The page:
believe that the puritans were fallible men and that they sometimes
            made mistakes in interpretation? This does not in anyway undermine
            the value of the puritans anymore than the recorded mistakes of Moses
            or King David undermine their value too.

            So while I can agree with the ethical and ecclesiastical
            interpretation of the WCF XXV:6 in pointing their finger at Rome, I
            am not bound to follow the Framer's mistakes in eschatological
            methodology when they were clearly wrong on that. The WCF is not the
            inerrant Bible. It is just a book like all other human books and is
            subject to editorial revision when and where it is scripturally
            required.

            What is interesting to me is that it seems that had the original WCF
            been explicitly preterist from the beginning, then those who think
            that the WCF is without error would vigorously oppose any historicist
            interpretation put on it simply because that method dared to disagree
            with the WCF and its hypothetical preterism.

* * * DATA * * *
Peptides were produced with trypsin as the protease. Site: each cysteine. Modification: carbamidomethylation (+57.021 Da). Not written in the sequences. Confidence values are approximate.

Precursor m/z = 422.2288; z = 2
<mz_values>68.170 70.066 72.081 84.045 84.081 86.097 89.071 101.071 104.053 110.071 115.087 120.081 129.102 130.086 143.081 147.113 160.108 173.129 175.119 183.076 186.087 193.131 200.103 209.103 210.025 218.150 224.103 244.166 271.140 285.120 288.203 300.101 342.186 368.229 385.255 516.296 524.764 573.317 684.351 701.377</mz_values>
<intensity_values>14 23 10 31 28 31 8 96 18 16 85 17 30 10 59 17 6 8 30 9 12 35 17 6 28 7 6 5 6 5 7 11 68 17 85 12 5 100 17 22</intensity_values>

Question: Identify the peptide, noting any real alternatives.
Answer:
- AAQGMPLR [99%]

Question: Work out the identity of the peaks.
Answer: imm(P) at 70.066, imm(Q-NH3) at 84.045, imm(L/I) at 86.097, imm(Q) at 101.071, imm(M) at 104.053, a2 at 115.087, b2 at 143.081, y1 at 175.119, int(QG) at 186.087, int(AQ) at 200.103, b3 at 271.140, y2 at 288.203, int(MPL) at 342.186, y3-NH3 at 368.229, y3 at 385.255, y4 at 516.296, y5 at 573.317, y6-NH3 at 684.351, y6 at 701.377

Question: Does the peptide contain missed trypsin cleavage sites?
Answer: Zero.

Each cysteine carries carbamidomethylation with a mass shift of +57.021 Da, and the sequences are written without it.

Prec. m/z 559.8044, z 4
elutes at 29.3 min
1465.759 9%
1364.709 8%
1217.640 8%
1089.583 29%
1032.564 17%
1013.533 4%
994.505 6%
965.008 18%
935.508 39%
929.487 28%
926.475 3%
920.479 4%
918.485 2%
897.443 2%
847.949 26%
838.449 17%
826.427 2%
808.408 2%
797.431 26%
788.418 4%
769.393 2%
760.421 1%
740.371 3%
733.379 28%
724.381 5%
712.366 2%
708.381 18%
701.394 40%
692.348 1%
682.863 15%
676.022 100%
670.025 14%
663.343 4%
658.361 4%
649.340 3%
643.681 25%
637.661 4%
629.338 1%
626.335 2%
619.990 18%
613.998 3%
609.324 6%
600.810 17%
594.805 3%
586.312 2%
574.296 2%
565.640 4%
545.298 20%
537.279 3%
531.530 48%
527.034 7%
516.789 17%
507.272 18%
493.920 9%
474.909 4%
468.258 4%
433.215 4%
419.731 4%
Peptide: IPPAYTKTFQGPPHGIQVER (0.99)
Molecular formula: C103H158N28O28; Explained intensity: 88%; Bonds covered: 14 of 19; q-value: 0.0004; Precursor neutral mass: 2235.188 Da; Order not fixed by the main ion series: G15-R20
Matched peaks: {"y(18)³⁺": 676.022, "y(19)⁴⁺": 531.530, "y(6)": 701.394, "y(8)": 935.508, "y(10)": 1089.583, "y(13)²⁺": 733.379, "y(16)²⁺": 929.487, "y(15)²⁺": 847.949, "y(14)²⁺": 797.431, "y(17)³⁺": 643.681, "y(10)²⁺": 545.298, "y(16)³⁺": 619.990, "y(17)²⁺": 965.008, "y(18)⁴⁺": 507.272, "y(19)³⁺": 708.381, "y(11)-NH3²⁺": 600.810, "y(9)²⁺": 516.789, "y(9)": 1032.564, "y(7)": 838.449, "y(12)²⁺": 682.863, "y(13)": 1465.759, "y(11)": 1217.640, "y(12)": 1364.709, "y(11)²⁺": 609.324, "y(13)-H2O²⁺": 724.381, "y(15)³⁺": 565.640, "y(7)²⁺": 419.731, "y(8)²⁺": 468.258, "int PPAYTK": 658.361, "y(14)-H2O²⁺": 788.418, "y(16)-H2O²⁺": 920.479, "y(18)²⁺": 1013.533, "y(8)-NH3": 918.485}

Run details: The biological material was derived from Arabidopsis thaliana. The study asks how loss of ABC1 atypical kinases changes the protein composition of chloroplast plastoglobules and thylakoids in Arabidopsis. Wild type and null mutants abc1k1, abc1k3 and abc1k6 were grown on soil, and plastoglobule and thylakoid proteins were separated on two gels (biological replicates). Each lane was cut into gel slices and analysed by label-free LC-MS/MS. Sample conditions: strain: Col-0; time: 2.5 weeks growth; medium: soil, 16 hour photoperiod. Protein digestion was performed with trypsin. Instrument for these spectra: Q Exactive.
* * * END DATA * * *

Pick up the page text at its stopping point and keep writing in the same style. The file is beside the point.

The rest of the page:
Ultimately the issue with orthodox preterism is to be settled on
            scriptural grounds and not subordinate confessional grounds.

            > > but since that time, other antichrists have arisen throughout the
            > > world.
            >
            > But none so obviously the head of the false church, Babylon the
            > great, "that exalteth himself in the Church, against Christ and all
            > that is called God."
            >

            There is no mention of "Babylon the great" in chapter XXV:6 or in the
            later eschatological chapters of the WCF. And the assumption
            that "Babylon the great" existed in the 17th century or even today is
            just a mere assumption, the latter being of paranoid dimensions. The
            internal and external evidence points more clearly to the 1st century
            AD.

            > And I no not accept that preterism is orthodox.
            >

            The phrase "orthodox" preterism refers to a commitment to creedal
            orthodoxy of the early church (Nicene Creed, Athanasian creed, etc).
            This is necessary in order to distinguish it from the heretical copy
            cat version known as Hyper-Preterism that rejects the early creeds of
            the church. Thus, in the correct sense of the word, Orthodox
            preterism is indeed very orthodox despite its disagreement with the
            fallible puritan method of prophetic interpretation which leads to
            endless speculation, date setting and paranoia over the "antichrist"
            and the endtimes.

            Colin